If you’re a female athlete, take your performance to the next level by keeping these tips in mind:

  1. Stop post-workout carb binges by sticking with keto. On a high-carb diet, athletes may come home from an intense workout and binge on carbs to get energy back. However, keto can help you curb cravings by reducing your main hunger hormone – and your cravings for carbs.
  2. Focus on hydration… and electrolytes. Athletes can be very thirsty after sweating. Hydration is important but drinking plain water isn’t always enough. Add a pinch of salt to your water to help balance your electrolytes. A sip of bone broth can work too.
  3. Don’t skip your rest days. You need rest days to give your body/muscles time to repair and recover. Pushing it too much can have the opposite effect and stall your performance.
  4. Focus on nutrients – macro and micro. It can be too easy to fall into the trap of focusing just on protein as an athlete, but to really excel, you need to focus on both the macros and the micros. Not only does this help you perform better, but it is better for your overall health.

Are You an Athlete?

No matter what diet you’re following, all athletes need top-notch nutrition and adequate recovery. Are you a female athlete? Have you noticed that keto improves your performance? Share your experience with us!

 

References

  1. “FastStats – Exercise or Physical Activity.” Centers for Disease Control and Prevention, Centers for Disease Control and Prevention, 20 Jan. 2017.
  2. Phinney, S D, et al. “The Human Metabolic Response to Chronic Ketosis without Caloric Restriction: Preservation of Submaximal Exercise Capability with Reduced Carbohydrate Oxidation.” Metabolism: Clinical and Experimental, U.S. National Library of Medicine, Aug. 1983.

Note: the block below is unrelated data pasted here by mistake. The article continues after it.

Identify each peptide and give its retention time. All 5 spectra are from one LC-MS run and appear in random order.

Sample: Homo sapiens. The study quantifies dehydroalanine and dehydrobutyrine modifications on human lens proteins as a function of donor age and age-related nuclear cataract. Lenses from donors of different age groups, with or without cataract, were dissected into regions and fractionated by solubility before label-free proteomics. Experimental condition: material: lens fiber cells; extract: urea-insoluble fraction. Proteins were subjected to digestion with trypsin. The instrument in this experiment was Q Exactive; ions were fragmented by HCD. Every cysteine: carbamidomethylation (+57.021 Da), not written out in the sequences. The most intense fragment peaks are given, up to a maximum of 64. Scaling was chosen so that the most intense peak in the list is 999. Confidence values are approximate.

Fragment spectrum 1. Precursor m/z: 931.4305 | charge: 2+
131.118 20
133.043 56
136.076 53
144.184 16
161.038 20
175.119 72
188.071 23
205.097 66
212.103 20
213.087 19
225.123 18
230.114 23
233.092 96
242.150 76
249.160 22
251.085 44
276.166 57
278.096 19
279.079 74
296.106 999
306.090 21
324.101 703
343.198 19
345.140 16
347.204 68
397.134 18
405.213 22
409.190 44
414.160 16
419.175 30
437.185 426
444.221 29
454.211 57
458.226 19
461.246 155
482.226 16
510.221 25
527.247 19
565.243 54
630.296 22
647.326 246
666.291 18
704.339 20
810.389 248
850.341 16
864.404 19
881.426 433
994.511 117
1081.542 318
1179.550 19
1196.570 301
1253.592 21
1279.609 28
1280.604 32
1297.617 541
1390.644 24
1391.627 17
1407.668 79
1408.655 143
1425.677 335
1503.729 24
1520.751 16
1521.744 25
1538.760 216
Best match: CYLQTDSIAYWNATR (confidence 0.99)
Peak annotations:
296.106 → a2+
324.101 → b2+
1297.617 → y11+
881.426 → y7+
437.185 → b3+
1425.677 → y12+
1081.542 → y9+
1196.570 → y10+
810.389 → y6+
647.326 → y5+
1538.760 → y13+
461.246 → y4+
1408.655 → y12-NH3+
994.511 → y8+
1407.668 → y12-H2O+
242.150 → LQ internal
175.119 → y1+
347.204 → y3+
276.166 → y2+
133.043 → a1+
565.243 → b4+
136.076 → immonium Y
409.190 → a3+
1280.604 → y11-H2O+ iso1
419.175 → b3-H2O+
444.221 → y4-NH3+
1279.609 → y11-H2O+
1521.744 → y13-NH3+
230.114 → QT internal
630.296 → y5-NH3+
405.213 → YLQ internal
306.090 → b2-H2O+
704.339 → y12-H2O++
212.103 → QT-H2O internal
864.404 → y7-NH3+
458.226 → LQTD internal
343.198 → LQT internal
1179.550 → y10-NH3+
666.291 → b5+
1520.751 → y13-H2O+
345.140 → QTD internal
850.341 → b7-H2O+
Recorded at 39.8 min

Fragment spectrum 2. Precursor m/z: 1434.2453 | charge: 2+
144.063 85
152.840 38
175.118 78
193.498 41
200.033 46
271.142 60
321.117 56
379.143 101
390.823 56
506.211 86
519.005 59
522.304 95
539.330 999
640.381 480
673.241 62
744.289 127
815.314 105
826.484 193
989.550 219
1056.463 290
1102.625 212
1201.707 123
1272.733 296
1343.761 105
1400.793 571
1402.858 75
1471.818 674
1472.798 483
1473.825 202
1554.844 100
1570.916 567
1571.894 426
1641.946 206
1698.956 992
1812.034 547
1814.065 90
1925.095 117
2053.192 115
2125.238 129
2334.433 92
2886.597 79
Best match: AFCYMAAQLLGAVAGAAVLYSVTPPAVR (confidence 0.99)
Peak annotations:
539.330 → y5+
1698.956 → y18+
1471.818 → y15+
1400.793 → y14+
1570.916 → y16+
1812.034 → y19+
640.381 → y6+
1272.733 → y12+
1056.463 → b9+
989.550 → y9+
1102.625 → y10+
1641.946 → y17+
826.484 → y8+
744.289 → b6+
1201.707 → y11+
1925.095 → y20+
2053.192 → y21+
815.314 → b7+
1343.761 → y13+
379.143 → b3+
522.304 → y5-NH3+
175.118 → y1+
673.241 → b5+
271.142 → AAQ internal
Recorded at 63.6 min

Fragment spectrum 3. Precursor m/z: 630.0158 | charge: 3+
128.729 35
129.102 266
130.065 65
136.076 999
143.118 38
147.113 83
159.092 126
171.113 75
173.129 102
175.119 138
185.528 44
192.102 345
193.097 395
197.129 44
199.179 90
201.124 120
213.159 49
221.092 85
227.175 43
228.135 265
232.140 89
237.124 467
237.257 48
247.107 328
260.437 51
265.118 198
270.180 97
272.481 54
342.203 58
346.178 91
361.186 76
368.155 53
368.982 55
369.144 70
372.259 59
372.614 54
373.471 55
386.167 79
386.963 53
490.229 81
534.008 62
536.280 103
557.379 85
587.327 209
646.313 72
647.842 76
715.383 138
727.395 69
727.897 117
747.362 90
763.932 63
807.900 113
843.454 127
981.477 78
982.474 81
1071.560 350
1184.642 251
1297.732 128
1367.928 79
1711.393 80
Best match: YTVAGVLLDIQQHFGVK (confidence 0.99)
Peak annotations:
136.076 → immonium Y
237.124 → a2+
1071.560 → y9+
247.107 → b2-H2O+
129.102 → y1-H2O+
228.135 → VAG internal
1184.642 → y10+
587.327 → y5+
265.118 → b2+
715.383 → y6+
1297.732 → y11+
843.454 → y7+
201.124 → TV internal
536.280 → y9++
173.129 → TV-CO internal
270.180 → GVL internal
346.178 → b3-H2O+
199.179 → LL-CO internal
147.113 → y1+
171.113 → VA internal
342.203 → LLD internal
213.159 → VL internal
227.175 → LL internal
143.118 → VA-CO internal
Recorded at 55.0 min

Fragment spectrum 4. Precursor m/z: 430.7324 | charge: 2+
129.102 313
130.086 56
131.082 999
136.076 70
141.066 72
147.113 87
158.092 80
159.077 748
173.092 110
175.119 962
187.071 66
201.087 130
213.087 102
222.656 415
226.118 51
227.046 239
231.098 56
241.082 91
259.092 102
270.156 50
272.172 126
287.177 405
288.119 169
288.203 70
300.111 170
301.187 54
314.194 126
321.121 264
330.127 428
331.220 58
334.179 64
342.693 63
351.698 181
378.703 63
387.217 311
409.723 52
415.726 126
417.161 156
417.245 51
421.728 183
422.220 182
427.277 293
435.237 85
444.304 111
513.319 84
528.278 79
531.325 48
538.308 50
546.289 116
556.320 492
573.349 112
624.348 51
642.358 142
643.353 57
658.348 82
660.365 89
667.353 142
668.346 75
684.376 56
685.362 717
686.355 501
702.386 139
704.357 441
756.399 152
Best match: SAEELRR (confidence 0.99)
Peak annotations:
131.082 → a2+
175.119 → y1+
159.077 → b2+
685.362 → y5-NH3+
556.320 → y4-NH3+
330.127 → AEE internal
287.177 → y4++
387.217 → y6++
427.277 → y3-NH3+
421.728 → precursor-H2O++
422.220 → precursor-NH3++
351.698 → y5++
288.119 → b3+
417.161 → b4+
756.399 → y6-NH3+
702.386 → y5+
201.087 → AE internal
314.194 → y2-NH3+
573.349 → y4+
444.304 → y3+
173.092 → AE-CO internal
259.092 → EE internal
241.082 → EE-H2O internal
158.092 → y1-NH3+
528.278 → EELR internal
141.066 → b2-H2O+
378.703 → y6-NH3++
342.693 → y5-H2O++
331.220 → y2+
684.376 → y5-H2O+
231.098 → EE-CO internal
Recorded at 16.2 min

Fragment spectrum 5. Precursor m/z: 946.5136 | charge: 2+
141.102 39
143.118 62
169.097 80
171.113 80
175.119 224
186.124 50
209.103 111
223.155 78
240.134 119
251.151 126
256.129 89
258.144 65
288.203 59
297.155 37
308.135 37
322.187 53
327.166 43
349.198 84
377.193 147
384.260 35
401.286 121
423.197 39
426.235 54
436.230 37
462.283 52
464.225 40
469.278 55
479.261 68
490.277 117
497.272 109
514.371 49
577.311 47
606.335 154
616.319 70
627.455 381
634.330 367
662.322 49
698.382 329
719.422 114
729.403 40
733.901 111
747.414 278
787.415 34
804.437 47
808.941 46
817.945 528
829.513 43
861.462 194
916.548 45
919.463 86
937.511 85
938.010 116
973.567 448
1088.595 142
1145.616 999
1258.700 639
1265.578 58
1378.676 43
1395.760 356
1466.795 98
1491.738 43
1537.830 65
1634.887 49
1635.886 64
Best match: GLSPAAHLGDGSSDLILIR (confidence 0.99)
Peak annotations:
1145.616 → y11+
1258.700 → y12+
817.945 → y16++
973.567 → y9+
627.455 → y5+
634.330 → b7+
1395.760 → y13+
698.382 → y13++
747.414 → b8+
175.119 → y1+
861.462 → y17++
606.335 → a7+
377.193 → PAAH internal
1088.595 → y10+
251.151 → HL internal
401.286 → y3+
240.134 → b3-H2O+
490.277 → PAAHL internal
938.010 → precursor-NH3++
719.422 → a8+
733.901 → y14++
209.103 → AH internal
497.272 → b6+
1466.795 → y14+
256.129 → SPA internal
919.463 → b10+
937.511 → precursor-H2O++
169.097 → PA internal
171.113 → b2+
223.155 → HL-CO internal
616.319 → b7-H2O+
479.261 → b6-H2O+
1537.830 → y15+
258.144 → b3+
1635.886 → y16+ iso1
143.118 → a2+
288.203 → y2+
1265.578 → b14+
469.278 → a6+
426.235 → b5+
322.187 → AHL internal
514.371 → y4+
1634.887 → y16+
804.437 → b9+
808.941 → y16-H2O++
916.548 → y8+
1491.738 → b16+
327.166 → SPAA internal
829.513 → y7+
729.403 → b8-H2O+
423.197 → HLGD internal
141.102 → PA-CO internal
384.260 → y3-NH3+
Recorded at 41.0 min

3. Hawley, J A, et al. “Carbohydrate-Loading and Exercise Performance. An Update.” Sports Medicine (Auckland, N.Z.), U.S. National Library of Medicine, Aug. 1997.
  4. Phinney, S D, et al. “The Human Metabolic Response to Chronic Ketosis without Caloric Restriction: Preservation of Submaximal Exercise Capability with Reduced Carbohydrate Oxidation.” Metabolism: Clinical and Experimental, U.S. National Library of Medicine, Aug. 1983.
  5. Peechakara, Basil V. “Vitamin B3.” StatPearls [Internet]., U.S. National Library of Medicine, 30 Sept. 2019.
  6. Zhang, Yijia, et al. “Can Magnesium Enhance Exercise Performance?” Nutrients, MDPI, 28 Aug. 2017.
  7. Sharp, Rick L. “Role of Sodium in Fluid Homeostasis with Exercise.” Journal of the American College of Nutrition, U.S. National Library of Medicine, June 2006.
  8. Cho, Geum Joon, et al. “Effects of Intensive Training on Menstrual Function and Certain Serum Hormones and Peptides Related to the Female Reproductive System.” Medicine, Wolters Kluwer Health, May 2017.
  9. Mavropoulos, John C, et al. “The Effects of a Low-Carbohydrate, Ketogenic Diet on the Polycystic Ovary Syndrome: a Pilot Study.” Nutrition & Metabolism, BioMed Central, 16 Dec. 2005.